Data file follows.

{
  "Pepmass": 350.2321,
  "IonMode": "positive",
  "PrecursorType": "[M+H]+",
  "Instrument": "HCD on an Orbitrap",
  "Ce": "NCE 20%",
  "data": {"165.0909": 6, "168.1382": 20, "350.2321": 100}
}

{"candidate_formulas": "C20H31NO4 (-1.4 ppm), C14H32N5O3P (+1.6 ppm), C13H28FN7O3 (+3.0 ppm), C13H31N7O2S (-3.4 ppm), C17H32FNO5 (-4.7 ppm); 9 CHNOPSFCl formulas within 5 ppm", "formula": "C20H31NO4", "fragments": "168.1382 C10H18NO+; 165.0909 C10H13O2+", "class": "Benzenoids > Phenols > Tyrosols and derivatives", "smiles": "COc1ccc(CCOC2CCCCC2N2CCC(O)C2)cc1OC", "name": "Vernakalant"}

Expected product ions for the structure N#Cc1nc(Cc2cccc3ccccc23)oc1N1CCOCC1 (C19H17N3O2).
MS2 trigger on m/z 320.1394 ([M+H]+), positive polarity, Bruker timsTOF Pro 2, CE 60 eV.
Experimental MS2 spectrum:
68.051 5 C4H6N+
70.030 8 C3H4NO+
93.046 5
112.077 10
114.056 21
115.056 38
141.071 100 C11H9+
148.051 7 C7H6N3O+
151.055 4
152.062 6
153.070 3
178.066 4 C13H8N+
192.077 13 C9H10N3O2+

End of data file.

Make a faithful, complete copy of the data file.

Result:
{
  "Pepmass": 350.2321,
  "IonMode": "positive",
  "PrecursorType": "[M+H]+",
  "Instrument": "HCD on an Orbitrap",
  "Ce": "NCE 20%",
  "data": {"165.0909": 6, "168.1382": 20, "350.2321": 100}
}

{"candidate_formulas": "C20H31NO4 (-1.4 ppm), C14H32N5O3P (+1.6 ppm), C13H28FN7O3 (+3.0 ppm), C13H31N7O2S (-3.4 ppm), C17H32FNO5 (-4.7 ppm); 9 CHNOPSFCl formulas within 5 ppm", "formula": "C20H31NO4", "fragments": "168.1382 C10H18NO+; 165.0909 C10H13O2+", "class": "Benzenoids > Phenols > Tyrosols and derivatives", "smiles": "COc1ccc(CCOC2CCCCC2N2CCC(O)C2)cc1OC", "name": "Vernakalant"}

Expected product ions for the structure N#Cc1nc(Cc2cccc3ccccc23)oc1N1CCOCC1 (C19H17N3O2).
MS2 trigger on m/z 320.1394 ([M+H]+), positive polarity, Bruker timsTOF Pro 2, CE 60 eV.
Experimental MS2 spectrum:
68.051 5 C4H6N+
70.030 8 C3H4NO+
93.046 5
112.077 10
114.056 21
115.056 38
141.071 100 C11H9+
148.051 7 C7H6N3O+
151.055 4
152.062 6
153.070 3
178.066 4 C13H8N+
192.077 13 C9H10N3O2+